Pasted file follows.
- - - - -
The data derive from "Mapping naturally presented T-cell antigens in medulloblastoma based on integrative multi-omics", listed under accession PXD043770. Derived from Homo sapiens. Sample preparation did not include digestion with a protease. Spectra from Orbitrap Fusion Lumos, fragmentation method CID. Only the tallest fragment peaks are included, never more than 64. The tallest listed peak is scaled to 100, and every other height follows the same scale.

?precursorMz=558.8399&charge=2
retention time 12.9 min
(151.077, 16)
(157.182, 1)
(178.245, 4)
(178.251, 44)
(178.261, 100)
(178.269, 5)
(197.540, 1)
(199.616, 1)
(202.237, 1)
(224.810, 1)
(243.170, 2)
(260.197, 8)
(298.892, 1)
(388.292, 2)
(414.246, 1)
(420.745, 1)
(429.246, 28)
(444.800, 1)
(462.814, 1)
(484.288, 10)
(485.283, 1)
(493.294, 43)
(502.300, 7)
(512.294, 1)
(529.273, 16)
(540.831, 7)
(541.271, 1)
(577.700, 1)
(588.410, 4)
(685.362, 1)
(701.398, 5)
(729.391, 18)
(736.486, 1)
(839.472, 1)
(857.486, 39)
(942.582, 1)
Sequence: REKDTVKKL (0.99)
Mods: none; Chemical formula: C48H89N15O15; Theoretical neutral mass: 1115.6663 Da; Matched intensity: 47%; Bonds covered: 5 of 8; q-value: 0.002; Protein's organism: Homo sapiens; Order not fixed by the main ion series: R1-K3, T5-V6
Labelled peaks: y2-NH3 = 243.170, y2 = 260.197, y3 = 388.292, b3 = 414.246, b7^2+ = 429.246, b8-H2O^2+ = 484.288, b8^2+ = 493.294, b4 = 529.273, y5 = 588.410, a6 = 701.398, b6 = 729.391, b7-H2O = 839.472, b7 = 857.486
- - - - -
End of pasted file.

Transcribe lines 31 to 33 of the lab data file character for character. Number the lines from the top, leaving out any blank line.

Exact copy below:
(577.700, 1)
(588.410, 4)
(685.362, 1)